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LETTER TO THE EDITOR
2014:80:2;154-155
doi: 10.4103/0378-6323.129399
PMID: 24685856

Polycystic ovarian syndrome: A review

Nina Madnani1 , Kaleem Khan1 , Phulrenu Chauhan2 , Parmar2
1 Department of Dermatology, P. D. Hinduja National Hospital, Mahim, Mumbai, Maharashtra, India
2 Department of Endocrinology, P. D. Hinduja National Hospital, Mahim, Mumbai, Maharashtra, India

Correspondence Address:
Nina Madnani
Department of Dermatology, P.D. Hinduja National Hospital, Veer Savarkar Marg, Mahim, Mumbai - 400 016, Maharashtra
India
How to cite this article:
Madnani N, Khan K, Chauhan P, P. Polycystic ovarian syndrome: A review. Indian J Dermatol Venereol Leprol 2014;80:154-155
Copyright: (C)2014 Indian Journal of Dermatology, Venereology, and Leprology

Sir,

The topic of polycystic ovarian syndrome (PCOS) is vast and complex with many gray areas. It is extremely difficult to include all aspects of this condition in an article but we have tried to present as much data as possible. We appreciate the comments made after reading our article and give the following explanations.

  1. We agree with the reader that the diagnosis of PCOS in adolescence is indeed difficult. In the proposed diagnostic criteria for PCOS, no particular consideration has been given to the adolescent age group. Menstrual irregularity is common in the early years after menarche and oligo-anovulation may be normal. [1] Clinical hyperandrogenism (HA) may be less common in younger women. [2] Biochemical HA is the most consistent biochemical abnormality in PCOS but there are no widely accepted normal values for adolescents. [3] Further, laboratory assays used to measure testosterone concentrations vary widely between laboratories. Compounding these limitations is the paucity of normative data for testosterone concentrations from population-based studies on adolescents. [4] Ovarian appearance in the early post-menarchal years may differ from that seen in adult women. It is not well defined how a multifollicular appearance may differ from polycystic ovarian (PCO) morphology. [5] We agree that for diagnosing PCOS in an adoloscent, menstrual irregularity lasting for over two years and accurate assessment of hyperandrogenic and metabolic features should be given preference as diagnostic features over the ultrasound detected Overian morphology.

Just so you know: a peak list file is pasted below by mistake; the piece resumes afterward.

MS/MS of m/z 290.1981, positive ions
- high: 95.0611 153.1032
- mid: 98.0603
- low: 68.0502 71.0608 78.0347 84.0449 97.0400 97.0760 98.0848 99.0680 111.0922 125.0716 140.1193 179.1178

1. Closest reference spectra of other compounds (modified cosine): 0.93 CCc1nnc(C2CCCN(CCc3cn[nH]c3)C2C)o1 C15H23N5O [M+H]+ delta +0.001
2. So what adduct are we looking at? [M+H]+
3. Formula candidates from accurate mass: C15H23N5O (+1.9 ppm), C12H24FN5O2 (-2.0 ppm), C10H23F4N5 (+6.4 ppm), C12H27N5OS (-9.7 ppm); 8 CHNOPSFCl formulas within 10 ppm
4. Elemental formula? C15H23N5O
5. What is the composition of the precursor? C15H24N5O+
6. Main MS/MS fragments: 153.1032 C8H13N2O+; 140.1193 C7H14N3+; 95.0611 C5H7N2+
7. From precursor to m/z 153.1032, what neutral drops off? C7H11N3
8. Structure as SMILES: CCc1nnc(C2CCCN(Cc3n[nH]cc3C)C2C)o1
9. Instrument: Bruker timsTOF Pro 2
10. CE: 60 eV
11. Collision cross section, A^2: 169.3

2. It has been mentioned in the article that metformin can be used throughout pregnancy and it is indeed safe. The apparent lack of teratogenicity has earned it an FDA pregnancy category B classification. If a pregnant woman has evidence of virilization then one should think of luteoma of pregnancy as a possible cause. Eruption of acne or hirsutism during lactational amenorrhoea is rarely due to PCOS and one needs to look for other causes. As such, PCOS is a diagnosis of exclusion!
  3. The  sex hormone-binding globulin (SHBG) levels can be measured in patients with PCOS and are usually low. However, SHBG levels vary according to ethnicity and age. Moreover, the assays for SHBG are not standardized. Measuring SHBG levels in all patients of PCOS is not the current clinical practice. The validity of free androgen index (FAI) as an accurate reflector of free testosterone levels has been questioned and additional data are required to support its use. [6] It has been recommended that free testosterone should be used only in those patients who have signs of hyperandrogenism in the presence of normal levels of testosterone.
  4. In a recent systematic review, polymorphism of the androgen receptor gene seems to be a promising biomarker for PCOS because shorter repeats may be linked to the disorder. However, further studies are needed to understand the association fully. [7]
  5. Though measurement of carotid artery intima-media thickness is a simple non-invasive test for cardiovascular screening, PCOS occurs in 2 nd -3 rd decade and unless other risk factors are present, it should not be performed routinely. Even highy specific C-reactive protein (hsCRP) is a good, reliable and clinically practical biomarker for cardiovascular screening in PCOS patients.
References
1.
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Miller KK, Rosner W, Lee H, Hier J, Sesmilo G, Schoenfeld D, et al. Measurement of free testosterone in normal women and women with androgen deficiency: Comparison of methods. J Clin Endocrinol Metab 2004;89:525-33.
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Lin LH, Baracat MC, Maciel GA, Soares JM Jr, Baracat EC. Androgen receptor gene polymorphism and polycystic ovary syndrome. Int J Gynaecol Obstet 2013;120:115-8.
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